FCC Rules Against Church on Closed Captioning

The FCC recently denied a church’s request for a waiver from closed captioning rules, shedding more light on the agency’s approach to determining what may truly be an “economically burdensome” situation.  In 2011, the FCC reversed approximately 300 broad closed captioning waivers and required those exempted to re-apply for more thorough case-by-case review.  At that time, NRB hosted an important teleconference to help Christian TV ministries navigate the new regulatory terrain and to “encourage Christian communicators to take a very proactive approach to sharing the Gospel of Christ with all people, and the hearing-impaired community is no exception.”  This month’s ruling was against one of those re-applying for a waiver:  Curtis Baptist Church, which produces a weekly Sunday morning program on a TV station in Augusta, GA.  While the church claimed the extra $26,000 per year for closed captioning would up its production costs by 61 percent and could threaten the continuation of this ministry of more than 30 years, the FCC rejected that argument.  Notably, the FCC looked past the specific budget for the program, and instead at the church’s total balance sheet.  In his analysis, David Oxenford of Wilkinson Barker Knauer, LLP, concluded, “The principal issue that will be reviewed in any captioning waiver case will be the overall financial health of the program provider.  Nonprofit entities seemingly will not be cut any slack – if they can pay for the captioning out of general operating funds, they will be required to do so.”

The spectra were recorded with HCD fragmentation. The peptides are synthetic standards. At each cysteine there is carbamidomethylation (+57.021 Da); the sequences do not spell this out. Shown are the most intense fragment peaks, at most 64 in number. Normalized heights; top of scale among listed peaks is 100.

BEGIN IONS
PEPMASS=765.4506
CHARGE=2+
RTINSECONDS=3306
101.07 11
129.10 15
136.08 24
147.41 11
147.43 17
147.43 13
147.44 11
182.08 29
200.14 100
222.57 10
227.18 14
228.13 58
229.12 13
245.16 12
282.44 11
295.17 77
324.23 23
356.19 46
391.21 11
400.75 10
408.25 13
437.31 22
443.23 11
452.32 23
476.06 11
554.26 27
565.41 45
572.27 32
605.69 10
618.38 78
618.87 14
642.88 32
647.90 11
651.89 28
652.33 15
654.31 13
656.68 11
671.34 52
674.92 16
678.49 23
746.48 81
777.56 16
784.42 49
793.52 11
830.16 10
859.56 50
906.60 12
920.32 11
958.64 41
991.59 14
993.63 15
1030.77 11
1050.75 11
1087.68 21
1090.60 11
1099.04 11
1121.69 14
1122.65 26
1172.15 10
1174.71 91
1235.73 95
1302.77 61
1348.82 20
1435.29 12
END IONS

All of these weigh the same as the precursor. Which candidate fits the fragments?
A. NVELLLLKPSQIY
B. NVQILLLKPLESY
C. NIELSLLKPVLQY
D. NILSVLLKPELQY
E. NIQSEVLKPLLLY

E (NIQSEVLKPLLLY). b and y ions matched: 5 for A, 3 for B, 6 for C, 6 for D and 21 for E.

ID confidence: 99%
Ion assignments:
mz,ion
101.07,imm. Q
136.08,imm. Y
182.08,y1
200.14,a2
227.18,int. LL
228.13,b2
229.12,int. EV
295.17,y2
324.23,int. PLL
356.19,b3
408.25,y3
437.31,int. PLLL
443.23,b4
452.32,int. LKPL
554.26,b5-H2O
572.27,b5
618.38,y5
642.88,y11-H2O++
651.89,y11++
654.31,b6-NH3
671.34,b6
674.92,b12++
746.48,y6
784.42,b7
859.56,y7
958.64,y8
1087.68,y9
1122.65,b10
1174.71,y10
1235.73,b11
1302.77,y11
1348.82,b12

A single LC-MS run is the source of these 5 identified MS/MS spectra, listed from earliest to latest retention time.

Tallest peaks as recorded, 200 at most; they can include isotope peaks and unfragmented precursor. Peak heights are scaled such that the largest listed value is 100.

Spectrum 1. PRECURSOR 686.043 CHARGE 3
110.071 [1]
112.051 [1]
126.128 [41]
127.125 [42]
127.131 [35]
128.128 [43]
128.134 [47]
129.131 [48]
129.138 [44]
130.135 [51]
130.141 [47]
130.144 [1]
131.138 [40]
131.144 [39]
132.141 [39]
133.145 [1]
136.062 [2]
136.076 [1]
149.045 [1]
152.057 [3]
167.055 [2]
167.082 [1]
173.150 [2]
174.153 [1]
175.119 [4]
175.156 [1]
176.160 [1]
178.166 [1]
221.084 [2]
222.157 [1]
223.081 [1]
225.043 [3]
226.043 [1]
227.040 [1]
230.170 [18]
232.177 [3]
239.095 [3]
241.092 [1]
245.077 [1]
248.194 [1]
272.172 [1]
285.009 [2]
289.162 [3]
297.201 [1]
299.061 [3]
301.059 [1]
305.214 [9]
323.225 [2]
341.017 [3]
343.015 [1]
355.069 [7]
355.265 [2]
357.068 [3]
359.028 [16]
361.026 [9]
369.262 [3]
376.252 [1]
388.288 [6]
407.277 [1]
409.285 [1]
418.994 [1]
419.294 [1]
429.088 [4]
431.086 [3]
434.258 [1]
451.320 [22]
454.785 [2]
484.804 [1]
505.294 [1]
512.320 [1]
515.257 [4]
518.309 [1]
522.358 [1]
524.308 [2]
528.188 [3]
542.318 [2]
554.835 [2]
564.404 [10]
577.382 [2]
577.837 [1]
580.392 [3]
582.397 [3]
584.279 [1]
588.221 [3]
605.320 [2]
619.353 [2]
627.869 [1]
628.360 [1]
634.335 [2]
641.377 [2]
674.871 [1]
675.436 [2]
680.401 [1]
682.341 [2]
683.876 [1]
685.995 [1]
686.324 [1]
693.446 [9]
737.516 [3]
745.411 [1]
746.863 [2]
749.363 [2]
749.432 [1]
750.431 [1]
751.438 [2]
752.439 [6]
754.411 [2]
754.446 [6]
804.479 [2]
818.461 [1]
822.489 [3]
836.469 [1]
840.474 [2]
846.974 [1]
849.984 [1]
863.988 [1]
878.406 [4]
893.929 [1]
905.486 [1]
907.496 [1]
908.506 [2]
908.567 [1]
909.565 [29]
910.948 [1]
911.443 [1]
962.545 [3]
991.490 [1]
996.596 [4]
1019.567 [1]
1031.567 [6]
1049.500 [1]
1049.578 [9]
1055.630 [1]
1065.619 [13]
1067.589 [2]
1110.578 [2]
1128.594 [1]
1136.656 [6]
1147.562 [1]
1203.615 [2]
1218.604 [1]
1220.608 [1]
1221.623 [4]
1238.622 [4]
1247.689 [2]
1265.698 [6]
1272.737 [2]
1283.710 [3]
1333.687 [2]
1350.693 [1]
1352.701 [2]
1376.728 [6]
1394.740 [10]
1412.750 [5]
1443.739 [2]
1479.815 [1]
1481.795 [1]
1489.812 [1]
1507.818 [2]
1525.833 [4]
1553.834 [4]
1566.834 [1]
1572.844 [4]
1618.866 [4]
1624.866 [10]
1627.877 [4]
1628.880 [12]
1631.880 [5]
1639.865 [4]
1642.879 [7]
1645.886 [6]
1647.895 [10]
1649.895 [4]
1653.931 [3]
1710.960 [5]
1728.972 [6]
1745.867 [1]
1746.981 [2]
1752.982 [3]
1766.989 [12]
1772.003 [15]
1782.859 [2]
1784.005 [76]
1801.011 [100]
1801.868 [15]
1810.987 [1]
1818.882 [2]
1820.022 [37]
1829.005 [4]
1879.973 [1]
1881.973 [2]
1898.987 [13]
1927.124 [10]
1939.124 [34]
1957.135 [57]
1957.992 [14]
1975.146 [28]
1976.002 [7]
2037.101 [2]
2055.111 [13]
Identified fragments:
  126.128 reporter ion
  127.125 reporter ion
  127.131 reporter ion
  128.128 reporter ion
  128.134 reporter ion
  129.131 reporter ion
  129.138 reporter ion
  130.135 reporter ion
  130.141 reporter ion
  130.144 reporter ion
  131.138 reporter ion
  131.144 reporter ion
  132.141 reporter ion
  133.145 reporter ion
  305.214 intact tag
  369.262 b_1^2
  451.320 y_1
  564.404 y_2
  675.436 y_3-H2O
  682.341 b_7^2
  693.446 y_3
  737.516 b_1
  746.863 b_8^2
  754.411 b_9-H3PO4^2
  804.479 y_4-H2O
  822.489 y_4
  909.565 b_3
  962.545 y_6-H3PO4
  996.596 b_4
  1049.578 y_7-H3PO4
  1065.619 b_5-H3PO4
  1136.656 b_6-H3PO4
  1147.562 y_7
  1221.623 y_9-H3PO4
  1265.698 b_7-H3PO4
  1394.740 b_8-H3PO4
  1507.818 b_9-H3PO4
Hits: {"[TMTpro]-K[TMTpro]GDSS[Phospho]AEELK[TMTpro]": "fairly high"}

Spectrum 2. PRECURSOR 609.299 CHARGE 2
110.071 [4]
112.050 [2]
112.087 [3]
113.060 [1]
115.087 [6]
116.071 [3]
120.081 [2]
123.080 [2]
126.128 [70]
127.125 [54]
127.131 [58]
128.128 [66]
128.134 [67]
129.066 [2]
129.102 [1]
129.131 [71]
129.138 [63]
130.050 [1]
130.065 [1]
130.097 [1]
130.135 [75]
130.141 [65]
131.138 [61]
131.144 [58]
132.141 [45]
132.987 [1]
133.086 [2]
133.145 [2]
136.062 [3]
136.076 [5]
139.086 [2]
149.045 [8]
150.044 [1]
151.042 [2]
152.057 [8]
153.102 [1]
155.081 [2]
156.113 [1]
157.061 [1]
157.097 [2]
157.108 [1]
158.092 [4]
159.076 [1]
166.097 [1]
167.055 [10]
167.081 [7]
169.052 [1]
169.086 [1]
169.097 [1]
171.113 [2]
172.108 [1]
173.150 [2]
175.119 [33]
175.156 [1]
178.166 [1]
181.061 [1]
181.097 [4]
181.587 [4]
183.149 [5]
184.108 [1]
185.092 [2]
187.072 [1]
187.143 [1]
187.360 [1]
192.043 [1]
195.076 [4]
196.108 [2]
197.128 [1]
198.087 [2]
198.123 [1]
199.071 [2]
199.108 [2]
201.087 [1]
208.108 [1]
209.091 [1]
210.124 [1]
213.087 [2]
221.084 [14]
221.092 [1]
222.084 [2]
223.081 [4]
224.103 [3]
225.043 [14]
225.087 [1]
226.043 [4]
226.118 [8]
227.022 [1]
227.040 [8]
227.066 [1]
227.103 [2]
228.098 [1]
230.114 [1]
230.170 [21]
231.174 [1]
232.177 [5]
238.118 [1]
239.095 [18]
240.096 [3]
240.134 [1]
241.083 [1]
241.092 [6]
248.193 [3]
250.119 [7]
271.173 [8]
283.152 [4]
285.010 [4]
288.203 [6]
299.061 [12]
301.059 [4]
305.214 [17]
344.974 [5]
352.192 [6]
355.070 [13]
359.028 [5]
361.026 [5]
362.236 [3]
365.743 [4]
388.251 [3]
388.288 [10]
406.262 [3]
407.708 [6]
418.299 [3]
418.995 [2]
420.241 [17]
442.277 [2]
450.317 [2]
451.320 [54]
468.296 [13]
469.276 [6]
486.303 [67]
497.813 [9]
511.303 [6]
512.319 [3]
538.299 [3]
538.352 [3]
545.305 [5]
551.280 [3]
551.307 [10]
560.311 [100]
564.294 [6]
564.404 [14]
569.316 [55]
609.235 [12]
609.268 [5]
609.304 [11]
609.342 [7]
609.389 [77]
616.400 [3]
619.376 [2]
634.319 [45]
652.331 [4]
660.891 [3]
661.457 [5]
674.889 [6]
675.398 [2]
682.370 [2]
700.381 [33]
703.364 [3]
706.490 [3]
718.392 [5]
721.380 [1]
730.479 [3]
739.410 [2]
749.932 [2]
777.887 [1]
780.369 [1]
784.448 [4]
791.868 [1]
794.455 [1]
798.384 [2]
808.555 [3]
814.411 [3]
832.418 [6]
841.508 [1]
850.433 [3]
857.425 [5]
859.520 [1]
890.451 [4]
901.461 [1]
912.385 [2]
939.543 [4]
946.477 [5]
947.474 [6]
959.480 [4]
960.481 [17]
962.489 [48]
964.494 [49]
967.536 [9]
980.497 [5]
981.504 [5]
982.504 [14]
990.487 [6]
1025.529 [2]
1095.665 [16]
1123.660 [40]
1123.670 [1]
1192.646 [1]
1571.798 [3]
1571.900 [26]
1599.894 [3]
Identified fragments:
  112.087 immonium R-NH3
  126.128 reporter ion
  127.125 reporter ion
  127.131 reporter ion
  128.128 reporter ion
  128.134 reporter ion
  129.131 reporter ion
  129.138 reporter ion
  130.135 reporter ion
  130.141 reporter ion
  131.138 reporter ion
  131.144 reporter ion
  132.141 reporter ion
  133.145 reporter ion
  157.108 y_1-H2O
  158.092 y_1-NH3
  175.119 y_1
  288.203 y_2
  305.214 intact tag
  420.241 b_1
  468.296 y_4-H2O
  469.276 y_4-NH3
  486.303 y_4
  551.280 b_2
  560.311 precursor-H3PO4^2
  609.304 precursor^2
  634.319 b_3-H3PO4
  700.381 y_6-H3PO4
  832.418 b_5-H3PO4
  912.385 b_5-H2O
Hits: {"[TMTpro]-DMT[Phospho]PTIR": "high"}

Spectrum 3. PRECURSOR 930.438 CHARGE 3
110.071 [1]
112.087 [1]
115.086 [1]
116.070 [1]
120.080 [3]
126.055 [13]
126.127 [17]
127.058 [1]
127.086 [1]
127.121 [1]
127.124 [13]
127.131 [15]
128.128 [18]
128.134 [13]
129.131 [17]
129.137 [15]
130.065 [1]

• Find the full FCC ruling here.

By Aaron Mercer, Vice President of Government Relations

Published: December 12, 2014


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